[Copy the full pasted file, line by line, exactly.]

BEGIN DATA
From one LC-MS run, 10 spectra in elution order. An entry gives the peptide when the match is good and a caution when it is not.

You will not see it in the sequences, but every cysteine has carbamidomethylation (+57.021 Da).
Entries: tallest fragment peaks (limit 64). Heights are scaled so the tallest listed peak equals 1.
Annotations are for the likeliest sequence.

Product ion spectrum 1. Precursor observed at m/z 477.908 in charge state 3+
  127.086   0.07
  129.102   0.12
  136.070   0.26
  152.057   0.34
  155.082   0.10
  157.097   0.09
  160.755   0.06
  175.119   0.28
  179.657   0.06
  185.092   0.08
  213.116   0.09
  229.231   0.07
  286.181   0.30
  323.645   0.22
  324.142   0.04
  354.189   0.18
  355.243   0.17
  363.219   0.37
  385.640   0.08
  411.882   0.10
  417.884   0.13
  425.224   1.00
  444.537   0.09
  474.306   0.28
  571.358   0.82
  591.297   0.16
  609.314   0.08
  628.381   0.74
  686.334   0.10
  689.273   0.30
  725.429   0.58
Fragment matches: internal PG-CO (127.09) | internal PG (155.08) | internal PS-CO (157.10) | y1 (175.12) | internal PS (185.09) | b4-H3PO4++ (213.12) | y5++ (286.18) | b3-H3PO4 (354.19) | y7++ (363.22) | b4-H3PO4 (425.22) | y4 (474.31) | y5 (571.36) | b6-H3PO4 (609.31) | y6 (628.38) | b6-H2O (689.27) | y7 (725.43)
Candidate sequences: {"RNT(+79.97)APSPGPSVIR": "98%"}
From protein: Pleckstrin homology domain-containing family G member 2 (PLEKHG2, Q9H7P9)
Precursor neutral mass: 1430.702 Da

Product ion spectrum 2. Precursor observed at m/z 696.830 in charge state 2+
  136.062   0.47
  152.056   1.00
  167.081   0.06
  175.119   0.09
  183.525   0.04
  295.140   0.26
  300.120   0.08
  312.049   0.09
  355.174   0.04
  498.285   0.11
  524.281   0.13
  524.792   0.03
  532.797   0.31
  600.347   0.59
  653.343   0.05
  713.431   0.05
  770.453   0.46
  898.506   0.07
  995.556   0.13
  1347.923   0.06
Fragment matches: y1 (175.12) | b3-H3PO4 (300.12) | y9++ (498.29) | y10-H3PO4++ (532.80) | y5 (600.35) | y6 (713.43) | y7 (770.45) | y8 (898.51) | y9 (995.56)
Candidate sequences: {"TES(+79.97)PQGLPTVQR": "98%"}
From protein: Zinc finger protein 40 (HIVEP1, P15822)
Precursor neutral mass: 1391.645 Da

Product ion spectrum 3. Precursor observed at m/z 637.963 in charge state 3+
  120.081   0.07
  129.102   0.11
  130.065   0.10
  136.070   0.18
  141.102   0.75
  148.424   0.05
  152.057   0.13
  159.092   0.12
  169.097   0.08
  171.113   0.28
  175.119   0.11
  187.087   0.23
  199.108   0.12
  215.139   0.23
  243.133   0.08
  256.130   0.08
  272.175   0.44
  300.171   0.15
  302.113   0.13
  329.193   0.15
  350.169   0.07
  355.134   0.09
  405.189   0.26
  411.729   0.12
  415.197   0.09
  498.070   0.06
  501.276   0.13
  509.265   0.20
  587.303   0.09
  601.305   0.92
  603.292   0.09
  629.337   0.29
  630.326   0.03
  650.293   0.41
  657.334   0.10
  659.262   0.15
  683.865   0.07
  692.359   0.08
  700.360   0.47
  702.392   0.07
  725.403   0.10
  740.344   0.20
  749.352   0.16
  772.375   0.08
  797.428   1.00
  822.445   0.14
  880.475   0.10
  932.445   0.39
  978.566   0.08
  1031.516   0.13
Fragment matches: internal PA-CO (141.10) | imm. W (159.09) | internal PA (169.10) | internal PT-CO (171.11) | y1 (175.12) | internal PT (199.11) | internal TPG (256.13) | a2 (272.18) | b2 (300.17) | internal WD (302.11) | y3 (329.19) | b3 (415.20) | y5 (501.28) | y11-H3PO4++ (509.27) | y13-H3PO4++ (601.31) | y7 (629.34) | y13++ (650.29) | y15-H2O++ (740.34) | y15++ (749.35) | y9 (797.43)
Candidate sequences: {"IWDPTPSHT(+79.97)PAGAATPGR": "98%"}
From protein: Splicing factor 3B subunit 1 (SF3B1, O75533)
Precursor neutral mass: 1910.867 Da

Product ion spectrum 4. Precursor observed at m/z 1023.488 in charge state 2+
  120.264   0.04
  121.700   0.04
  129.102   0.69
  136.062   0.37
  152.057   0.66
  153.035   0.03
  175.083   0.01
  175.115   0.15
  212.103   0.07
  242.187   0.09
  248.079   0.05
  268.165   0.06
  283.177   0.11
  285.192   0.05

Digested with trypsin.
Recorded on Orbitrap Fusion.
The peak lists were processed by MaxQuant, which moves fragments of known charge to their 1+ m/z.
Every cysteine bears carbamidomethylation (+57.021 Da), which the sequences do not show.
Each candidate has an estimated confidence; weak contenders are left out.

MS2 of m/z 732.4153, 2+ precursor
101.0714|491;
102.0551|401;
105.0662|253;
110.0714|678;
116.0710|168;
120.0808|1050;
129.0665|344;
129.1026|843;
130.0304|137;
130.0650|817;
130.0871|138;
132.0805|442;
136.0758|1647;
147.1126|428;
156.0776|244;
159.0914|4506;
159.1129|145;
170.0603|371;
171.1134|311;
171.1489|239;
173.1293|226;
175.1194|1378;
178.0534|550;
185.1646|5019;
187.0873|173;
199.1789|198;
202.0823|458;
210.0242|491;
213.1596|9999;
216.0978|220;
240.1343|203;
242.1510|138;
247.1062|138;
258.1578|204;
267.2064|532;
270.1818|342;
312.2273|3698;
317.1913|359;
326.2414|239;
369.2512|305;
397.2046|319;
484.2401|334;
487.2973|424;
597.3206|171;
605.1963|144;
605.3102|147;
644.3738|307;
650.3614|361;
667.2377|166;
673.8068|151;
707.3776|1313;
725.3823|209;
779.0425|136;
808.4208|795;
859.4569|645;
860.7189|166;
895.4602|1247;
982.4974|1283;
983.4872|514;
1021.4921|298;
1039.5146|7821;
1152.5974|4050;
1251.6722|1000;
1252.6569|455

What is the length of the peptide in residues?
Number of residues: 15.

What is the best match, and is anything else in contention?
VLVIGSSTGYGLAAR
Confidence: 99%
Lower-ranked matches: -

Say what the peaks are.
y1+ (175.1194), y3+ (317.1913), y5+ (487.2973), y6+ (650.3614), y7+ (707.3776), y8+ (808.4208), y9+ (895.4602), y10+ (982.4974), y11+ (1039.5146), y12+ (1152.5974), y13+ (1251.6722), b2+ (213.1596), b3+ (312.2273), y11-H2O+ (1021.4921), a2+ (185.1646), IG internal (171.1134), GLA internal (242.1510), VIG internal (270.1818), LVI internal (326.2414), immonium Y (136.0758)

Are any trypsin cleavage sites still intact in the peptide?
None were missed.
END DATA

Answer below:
From one LC-MS run, 10 spectra in elution order. An entry gives the peptide when the match is good and a caution when it is not.

You will not see it in the sequences, but every cysteine has carbamidomethylation (+57.021 Da).
Entries: tallest fragment peaks (limit 64). Heights are scaled so the tallest listed peak equals 1.
Annotations are for the likeliest sequence.

Product ion spectrum 1. Precursor observed at m/z 477.908 in charge state 3+
  127.086   0.07
  129.102   0.12
  136.070   0.26
  152.057   0.34
  155.082   0.10
  157.097   0.09
  160.755   0.06
  175.119   0.28
  179.657   0.06
  185.092   0.08
  213.116   0.09
  229.231   0.07
  286.181   0.30
  323.645   0.22
  324.142   0.04
  354.189   0.18
  355.243   0.17
  363.219   0.37
  385.640   0.08
  411.882   0.10
  417.884   0.13
  425.224   1.00
  444.537   0.09
  474.306   0.28
  571.358   0.82
  591.297   0.16
  609.314   0.08
  628.381   0.74
  686.334   0.10
  689.273   0.30
  725.429   0.58
Fragment matches: internal PG-CO (127.09) | internal PG (155.08) | internal PS-CO (157.10) | y1 (175.12) | internal PS (185.09) | b4-H3PO4++ (213.12) | y5++ (286.18) | b3-H3PO4 (354.19) | y7++ (363.22) | b4-H3PO4 (425.22) | y4 (474.31) | y5 (571.36) | b6-H3PO4 (609.31) | y6 (628.38) | b6-H2O (689.27) | y7 (725.43)
Candidate sequences: {"RNT(+79.97)APSPGPSVIR": "98%"}
From protein: Pleckstrin homology domain-containing family G member 2 (PLEKHG2, Q9H7P9)
Precursor neutral mass: 1430.702 Da

Product ion spectrum 2. Precursor observed at m/z 696.830 in charge state 2+
  136.062   0.47
  152.056   1.00
  167.081   0.06
  175.119   0.09
  183.525   0.04
  295.140   0.26
  300.120   0.08
  312.049   0.09
  355.174   0.04
  498.285   0.11
  524.281   0.13
  524.792   0.03
  532.797   0.31
  600.347   0.59
  653.343   0.05
  713.431   0.05
  770.453   0.46
  898.506   0.07
  995.556   0.13
  1347.923   0.06
Fragment matches: y1 (175.12) | b3-H3PO4 (300.12) | y9++ (498.29) | y10-H3PO4++ (532.80) | y5 (600.35) | y6 (713.43) | y7 (770.45) | y8 (898.51) | y9 (995.56)
Candidate sequences: {"TES(+79.97)PQGLPTVQR": "98%"}
From protein: Zinc finger protein 40 (HIVEP1, P15822)
Precursor neutral mass: 1391.645 Da

Product ion spectrum 3. Precursor observed at m/z 637.963 in charge state 3+
  120.081   0.07
  129.102   0.11
  130.065   0.10
  136.070   0.18
  141.102   0.75
  148.424   0.05
  152.057   0.13
  159.092   0.12
  169.097   0.08
  171.113   0.28
  175.119   0.11
  187.087   0.23
  199.108   0.12
  215.139   0.23
  243.133   0.08
  256.130   0.08
  272.175   0.44
  300.171   0.15
  302.113   0.13
  329.193   0.15
  350.169   0.07
  355.134   0.09
  405.189   0.26
  411.729   0.12
  415.197   0.09
  498.070   0.06
  501.276   0.13
  509.265   0.20
  587.303   0.09
  601.305   0.92
  603.292   0.09
  629.337   0.29
  630.326   0.03
  650.293   0.41
  657.334   0.10
  659.262   0.15
  683.865   0.07
  692.359   0.08
  700.360   0.47
  702.392   0.07
  725.403   0.10
  740.344   0.20
  749.352   0.16
  772.375   0.08
  797.428   1.00
  822.445   0.14
  880.475   0.10
  932.445   0.39
  978.566   0.08
  1031.516   0.13
Fragment matches: internal PA-CO (141.10) | imm. W (159.09) | internal PA (169.10) | internal PT-CO (171.11) | y1 (175.12) | internal PT (199.11) | internal TPG (256.13) | a2 (272.18) | b2 (300.17) | internal WD (302.11) | y3 (329.19) | b3 (415.20) | y5 (501.28) | y11-H3PO4++ (509.27) | y13-H3PO4++ (601.31) | y7 (629.34) | y13++ (650.29) | y15-H2O++ (740.34) | y15++ (749.35) | y9 (797.43)
Candidate sequences: {"IWDPTPSHT(+79.97)PAGAATPGR": "98%"}
From protein: Splicing factor 3B subunit 1 (SF3B1, O75533)
Precursor neutral mass: 1910.867 Da

Product ion spectrum 4. Precursor observed at m/z 1023.488 in charge state 2+
  120.264   0.04
  121.700   0.04
  129.102   0.69
  136.062   0.37
  152.057   0.66
  153.035   0.03
  175.083   0.01
  175.115   0.15
  212.103   0.07
  242.187   0.09
  248.079   0.05
  268.165   0.06
  283.177   0.11
  285.192   0.05

Digested with trypsin.
Recorded on Orbitrap Fusion.
The peak lists were processed by MaxQuant, which moves fragments of known charge to their 1+ m/z.
Every cysteine bears carbamidomethylation (+57.021 Da), which the sequences do not show.
Each candidate has an estimated confidence; weak contenders are left out.

MS2 of m/z 732.4153, 2+ precursor
101.0714|491;
102.0551|401;
105.0662|253;
110.0714|678;
116.0710|168;
120.0808|1050;
129.0665|344;
129.1026|843;
130.0304|137;
130.0650|817;
130.0871|138;
132.0805|442;
136.0758|1647;
147.1126|428;
156.0776|244;
159.0914|4506;
159.1129|145;
170.0603|371;
171.1134|311;
171.1489|239;
173.1293|226;
175.1194|1378;
178.0534|550;
185.1646|5019;
187.0873|173;
199.1789|198;
202.0823|458;
210.0242|491;
213.1596|9999;
216.0978|220;
240.1343|203;
242.1510|138;
247.1062|138;
258.1578|204;
267.2064|532;
270.1818|342;
312.2273|3698;
317.1913|359;
326.2414|239;
369.2512|305;
397.2046|319;
484.2401|334;
487.2973|424;
597.3206|171;
605.1963|144;
605.3102|147;
644.3738|307;
650.3614|361;
667.2377|166;
673.8068|151;
707.3776|1313;
725.3823|209;
779.0425|136;
808.4208|795;
859.4569|645;
860.7189|166;
895.4602|1247;
982.4974|1283;
983.4872|514;
1021.4921|298;
1039.5146|7821;
1152.5974|4050;
1251.6722|1000;
1252.6569|455

What is the length of the peptide in residues?
Number of residues: 15.

What is the best match, and is anything else in contention?
VLVIGSSTGYGLAAR
Confidence: 99%
Lower-ranked matches: -

Say what the peaks are.
y1+ (175.1194), y3+ (317.1913), y5+ (487.2973), y6+ (650.3614), y7+ (707.3776), y8+ (808.4208), y9+ (895.4602), y10+ (982.4974), y11+ (1039.5146), y12+ (1152.5974), y13+ (1251.6722), b2+ (213.1596), b3+ (312.2273), y11-H2O+ (1021.4921), a2+ (185.1646), IG internal (171.1134), GLA internal (242.1510), VIG internal (270.1818), LVI internal (326.2414), immonium Y (136.0758)

Are any trypsin cleavage sites still intact in the peptide?
None were missed.